Commentary: All these privacy rules hurt rather than help us

By Jerry Emerson

Today, in many procedures and policies we find more and more concerns with privacy, which in my opinion, are not only misguided and hurting us. What is it about yourself that you do not want everybody else to know?

Is it medical? Chances are if you are my age, medical care and procedure is usually your most frequent topic of conversation with others, and probably including every ugly detail. Wouldn’t you want everybody, especially medical personnel, to know you are allergic to penicillin, acetate, have had a hip transplant, or whatever?

Now think about those useless forms that must be printed, filed, tracked, certified, programmed into the software, etc. How many more expensive secure systems and medical experts – for example trained nurses – must be used and employed just to keep up with all this It all adds to medical costs, but with no health benefits. Do you think it’s worth all this hassle when not knowing one another’s medical situation might just be more harmful than helpful?

Finally, if an individual is really concerned about their privacy, perhaps they could be given the opportunity to opt in rather than we all having to participate without the opportunity to opt out. Of course there are situations – spousal abuse, identity covering for whistle-blowers, psychopaths, and such – where identity covering is necessary and beneficial, and we could probably better manage these few situations better if we didn’t “gum up” the systems with trying to protect everyone’s identity. I hate to think this, but I wonder how many times medical professionals have used privacy excuses to hide poor care or even malpractice? 

Is financial fraud what worries you? It seems to me we have put the emphasis on the victims rather than the perpetrators. The answer to this problem is not to make me a proficient computer expert, buy some expensive device, fancy software, or memorize 50+ passwords, but rather to make the perpetrator suffer severe consequences. If someone tries to buy a BMW using my credit card, isn’t the illegal behavior their problem and the dealer’s problem, not mine? Furthermore, we could make financial institutions and businesses quick to recognize fraud and compensate in cases of successful fraud (as many already do). Again, what are we trying to hide? A million-dollar account hidden in some small island to avoid taxes?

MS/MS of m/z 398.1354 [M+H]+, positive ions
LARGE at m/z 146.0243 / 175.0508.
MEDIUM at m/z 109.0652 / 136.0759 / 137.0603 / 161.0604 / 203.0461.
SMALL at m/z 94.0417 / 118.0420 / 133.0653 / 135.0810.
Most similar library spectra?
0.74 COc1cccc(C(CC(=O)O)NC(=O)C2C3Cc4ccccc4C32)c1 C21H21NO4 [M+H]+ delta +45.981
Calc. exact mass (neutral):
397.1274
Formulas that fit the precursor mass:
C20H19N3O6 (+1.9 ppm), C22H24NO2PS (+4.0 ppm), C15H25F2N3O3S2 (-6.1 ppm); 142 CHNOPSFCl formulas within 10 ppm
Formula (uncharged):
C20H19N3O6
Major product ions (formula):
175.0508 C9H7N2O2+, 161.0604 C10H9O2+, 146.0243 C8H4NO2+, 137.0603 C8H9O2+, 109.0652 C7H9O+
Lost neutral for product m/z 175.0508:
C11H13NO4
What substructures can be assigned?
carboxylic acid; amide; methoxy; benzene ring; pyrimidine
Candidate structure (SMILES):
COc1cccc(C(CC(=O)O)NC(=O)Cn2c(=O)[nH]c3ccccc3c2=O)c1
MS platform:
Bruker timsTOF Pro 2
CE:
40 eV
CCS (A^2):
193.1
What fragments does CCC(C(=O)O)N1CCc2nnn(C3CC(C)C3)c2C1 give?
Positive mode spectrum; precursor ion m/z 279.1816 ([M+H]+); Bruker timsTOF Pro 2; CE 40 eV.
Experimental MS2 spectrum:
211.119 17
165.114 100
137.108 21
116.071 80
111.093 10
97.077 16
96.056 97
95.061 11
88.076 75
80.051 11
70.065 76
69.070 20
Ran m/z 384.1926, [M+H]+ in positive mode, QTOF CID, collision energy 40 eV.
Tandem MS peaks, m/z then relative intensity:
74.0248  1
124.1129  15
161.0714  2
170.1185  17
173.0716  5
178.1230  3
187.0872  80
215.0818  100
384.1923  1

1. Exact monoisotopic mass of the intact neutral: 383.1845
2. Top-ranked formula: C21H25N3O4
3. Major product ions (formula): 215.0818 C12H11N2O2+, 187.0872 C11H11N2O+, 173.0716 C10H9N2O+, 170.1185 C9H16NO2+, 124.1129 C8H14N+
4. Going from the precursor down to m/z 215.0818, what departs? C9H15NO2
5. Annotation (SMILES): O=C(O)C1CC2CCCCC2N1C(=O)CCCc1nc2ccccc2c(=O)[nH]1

Worried about being tracked, or folks knowing where you are or where you are going? Perhaps if I am worried about folks knowing my destination, maybe I shouldn’t be going there. Google and some transportation agencies already are using our movement in automobiles to our advantage by managing and reporting traffic information, both to the benefit of individuals and agencies. Pedestrian and other forms of movement could also be tracked. Perhaps one of the reasons South Korea and Germany did a better job in responding to the coronavirus was that they had the capability to know where their citizens had been and where they were going, through contact tracing. This coupled with medical information (freely given) are helping these nations overcome the virus crisis.

How do you respond to the common greeting “How are you?” these days? With the useless and uncaring reply, “Fine”? Wouldn’t it be better to reply with your actual private feelings be they joyful or sorrowful? I know when in my life things were down and I was able to share with a neighbor or friend, the sharing truly helped. Isn’t the very basis of helpful outcomes – counseling, overcoming addictions such as in AA and psychiatry – the principle that if we are able share our inner most fears and concerns, it leads to positive outcomes?

Today, in these current periods of isolation through quarantines due to the virus, aren’t we missing the opportunity to truly share with one another? Don’t some of us complain that we live in neighborhoods of isolation? Thanks to John Wesley, the whole “method” in Methodism is small groups sharing the gospel with one another. When we try and keep all to ourselves, do we hurt ourselves?

This is not an area in which I have no experience, as I worked issuing driver’s licenses for several years. I helped several citizens who had great difficulties when their identity was “stolen,” while the guilty parties suffered little to no penalty. And when license applicants were reluctant to provide identity information, they usually were trying to hide bad behavior, or avoid some requirement, like living in New York state but trying to claim Delaware residency for tax purposes or for receiving resident tuition for their children. Some questionable folks try to hide their identity and/or location to avoid law enforcement, driving problems, or taxes altogether.

So, it seems to me society benefits much more from open transparency than trying to keep everything private. I want everyone to know I’m allergic to penicillin, and how much better I’ve been feeling after my recent valve replacement. And, if and when I call 911 and the medics ask my neighbors what they know, I hope they respond “Well, he just underwent heart surgery in New Jersey” instead of “Oh that’s a privacy act violation.”

So, friends, exactly what are we trying to hide?

Jerry Emerson lives in Dover.